Anti-Squat – Change That First

Assuming that you have a good suspension set up, you should not start changing that as soon as you feel that you suspension isn’t working right. There are other things you do first. One such thing is anti-squat.

For the White Edition LV, a good suspension setting would be grey springs all round, 7×1.2mm pistons front, 450-500 JQ oil or 30-32.5 Losi oil, 7×1.3mm pistons rear, 350-400 JQ oil, or 27.5-30 Losi oil.

Anti-squat mainly works when you accelerate, it stiffens up the rear suspension and stops the car from squatting. This makes the car faster on smooth high bite tracks, but when it gets bumpy the car starts bouncing around and the wheels don’t stay on the ground. The car also jumps better with more “pop” with more anti-squat. I think anti-squat also affects corner entry, you have more steering into the corner with anti-squat, specially if you are landing a jump into a corner.

But the downside of anti-squat is bumps, and that is why the first thing you should do if your car isn’t handling bumps well, is to reduce the anti-squat. Go from the stock 2 degrees to 1, and then if you like it, try just 0.5 degrees. The car will feel softer, you will have more rear traction, and it just has more of that “wet rag” feel. Wet rag is the term is use for a car that just sticks to the track and slides over all the bumps. Imagine dragging a wet rag over a bumpy surface, it’s just going to follow the surface perfectly, adjusting it’s shape to the track.

So why don’t you just run less anti-squat all the time? Because when the track is flat, or the traction is high, adding anti-squat is faster, the car squares up and accelerates faster out of corners, and will just be more responsive and carry more speed. That’s why.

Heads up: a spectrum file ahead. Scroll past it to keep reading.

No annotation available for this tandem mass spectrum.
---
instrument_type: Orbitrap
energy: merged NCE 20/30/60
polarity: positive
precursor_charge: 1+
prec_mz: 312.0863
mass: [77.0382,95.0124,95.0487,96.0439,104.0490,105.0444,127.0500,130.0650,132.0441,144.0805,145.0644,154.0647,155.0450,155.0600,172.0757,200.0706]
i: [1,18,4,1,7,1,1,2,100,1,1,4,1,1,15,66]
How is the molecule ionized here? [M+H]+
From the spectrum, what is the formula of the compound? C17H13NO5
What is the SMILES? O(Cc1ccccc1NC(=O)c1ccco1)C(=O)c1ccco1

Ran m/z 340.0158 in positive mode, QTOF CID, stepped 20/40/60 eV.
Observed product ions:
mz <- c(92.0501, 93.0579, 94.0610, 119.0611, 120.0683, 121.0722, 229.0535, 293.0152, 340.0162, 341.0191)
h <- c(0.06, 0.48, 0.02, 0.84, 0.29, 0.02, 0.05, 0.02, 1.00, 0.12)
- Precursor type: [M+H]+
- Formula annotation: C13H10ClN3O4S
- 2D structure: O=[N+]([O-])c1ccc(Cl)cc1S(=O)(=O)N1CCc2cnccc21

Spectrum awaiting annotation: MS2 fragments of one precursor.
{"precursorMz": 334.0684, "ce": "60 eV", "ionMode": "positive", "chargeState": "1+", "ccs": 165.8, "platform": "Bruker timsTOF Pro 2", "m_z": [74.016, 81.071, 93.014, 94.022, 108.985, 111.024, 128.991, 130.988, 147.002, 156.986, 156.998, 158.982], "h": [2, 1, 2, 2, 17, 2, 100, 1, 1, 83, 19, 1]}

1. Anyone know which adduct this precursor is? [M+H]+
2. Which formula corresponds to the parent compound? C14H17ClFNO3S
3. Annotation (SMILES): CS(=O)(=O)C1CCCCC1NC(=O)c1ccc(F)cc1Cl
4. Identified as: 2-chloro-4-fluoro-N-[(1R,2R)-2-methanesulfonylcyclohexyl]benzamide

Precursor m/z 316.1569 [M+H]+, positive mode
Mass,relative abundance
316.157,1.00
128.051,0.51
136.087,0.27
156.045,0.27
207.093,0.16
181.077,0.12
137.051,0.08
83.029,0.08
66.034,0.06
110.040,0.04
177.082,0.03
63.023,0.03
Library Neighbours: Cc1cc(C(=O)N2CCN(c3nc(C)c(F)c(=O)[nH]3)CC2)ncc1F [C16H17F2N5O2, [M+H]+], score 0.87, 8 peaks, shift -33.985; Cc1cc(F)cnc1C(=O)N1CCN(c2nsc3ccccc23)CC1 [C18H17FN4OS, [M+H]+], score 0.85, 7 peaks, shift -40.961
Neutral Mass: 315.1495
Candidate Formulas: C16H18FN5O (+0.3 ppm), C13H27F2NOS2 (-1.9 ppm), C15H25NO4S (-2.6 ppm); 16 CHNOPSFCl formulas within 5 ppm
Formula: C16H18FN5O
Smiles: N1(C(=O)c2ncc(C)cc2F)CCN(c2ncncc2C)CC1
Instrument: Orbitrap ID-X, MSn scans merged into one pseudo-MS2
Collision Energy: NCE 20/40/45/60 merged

The Video

Not the greatest video, but it’s something. Notice how the rear bounces higher in the first clips, and how the rear suspension doesn’t compress as much through the corner. With less anti-squat at 25 seconds, it jumps flatter into the corner and watch at 31 seconds how the rear actually absorbs the bump and compresses a lot. That never happens in the first two clips. Watch again!

Entering the corner, you can’t really tell a big difference, but actually driving the car, it really did make a difference in feel and confidence entering the corner. The most important fact about the last clips, is the very last clip. If everyone is using the same line, and it gets bumpy, CHANGE YOUR LINE! I literally just went 1 foot to the right, and it was perfectly smooth. That makes a difference. If you pick smoother lines, you will be faster, because the tyres will be on the ground more, and that’s what moves you forward, or stops you when braking.

Finally, below you can see a lap on the track. When it get’s bumpy, remember anti squat, and line selection.

 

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5 thoughts on “Anti-Squat – Change That First

  1. […] set up stuff posted. Anti squat this time. Read it here. googletag.cmd.push(function() { googletag.display('div-gpt-ad-14'); }); […]

  2. […] Advices about the anti-squat setting here. […]

  3. Plebeian says:

    More anti squat equals more longitudinal wheel recession, why would this make the ride worse?

  4. In my past experience, just because the track is smooth and high bite, there are many times that less antisquat 1 deg can be better than more. It can help with less over steer and lets the car corner better. More like a touring car. There are so many tuning things like anti squat that when the grip is low, med or high it can work differently in all those conditions. It really depends what the cars attitude is on the track for what it needs not really low, med high grip, or loose or bumpy or smooth. Although I would agree less antisquat in bumpy conditions is always better.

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